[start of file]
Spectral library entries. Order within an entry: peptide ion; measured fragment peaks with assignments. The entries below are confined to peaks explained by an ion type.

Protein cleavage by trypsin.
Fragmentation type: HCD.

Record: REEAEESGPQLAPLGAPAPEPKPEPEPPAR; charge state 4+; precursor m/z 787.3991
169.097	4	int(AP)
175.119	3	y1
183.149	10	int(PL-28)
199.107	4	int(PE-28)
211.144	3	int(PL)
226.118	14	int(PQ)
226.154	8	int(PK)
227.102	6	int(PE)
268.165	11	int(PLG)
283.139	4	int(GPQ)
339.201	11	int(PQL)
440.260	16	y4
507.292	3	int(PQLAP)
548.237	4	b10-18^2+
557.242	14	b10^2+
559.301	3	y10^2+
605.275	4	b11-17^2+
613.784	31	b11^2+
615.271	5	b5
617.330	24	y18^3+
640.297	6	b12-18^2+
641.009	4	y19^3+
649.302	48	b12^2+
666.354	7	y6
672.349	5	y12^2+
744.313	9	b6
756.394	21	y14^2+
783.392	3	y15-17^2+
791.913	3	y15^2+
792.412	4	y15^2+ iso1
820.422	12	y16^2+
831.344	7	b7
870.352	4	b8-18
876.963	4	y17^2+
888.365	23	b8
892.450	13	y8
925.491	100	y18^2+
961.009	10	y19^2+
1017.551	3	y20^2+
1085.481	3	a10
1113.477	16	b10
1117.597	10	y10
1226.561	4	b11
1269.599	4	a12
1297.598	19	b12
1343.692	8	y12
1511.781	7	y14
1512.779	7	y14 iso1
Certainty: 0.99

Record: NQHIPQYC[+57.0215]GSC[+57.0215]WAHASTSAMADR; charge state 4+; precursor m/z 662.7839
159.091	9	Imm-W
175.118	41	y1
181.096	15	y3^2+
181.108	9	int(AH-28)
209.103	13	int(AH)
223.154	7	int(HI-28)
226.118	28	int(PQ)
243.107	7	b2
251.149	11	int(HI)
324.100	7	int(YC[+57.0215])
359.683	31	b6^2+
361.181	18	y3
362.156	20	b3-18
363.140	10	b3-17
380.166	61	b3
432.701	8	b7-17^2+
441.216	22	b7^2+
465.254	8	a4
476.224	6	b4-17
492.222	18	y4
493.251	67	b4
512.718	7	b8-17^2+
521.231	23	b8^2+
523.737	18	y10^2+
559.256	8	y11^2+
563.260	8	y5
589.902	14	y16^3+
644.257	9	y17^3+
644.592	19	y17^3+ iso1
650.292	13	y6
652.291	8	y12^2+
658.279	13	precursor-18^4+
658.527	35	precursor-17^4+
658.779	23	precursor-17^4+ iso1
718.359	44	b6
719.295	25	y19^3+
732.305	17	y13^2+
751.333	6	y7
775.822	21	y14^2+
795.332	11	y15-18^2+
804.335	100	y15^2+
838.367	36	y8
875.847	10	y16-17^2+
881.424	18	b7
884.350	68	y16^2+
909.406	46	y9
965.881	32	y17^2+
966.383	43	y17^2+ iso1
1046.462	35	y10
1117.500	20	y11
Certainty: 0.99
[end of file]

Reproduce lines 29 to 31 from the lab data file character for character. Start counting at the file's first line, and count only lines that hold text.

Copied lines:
672.349	5	y12^2+
744.313	9	b6
756.394	21	y14^2+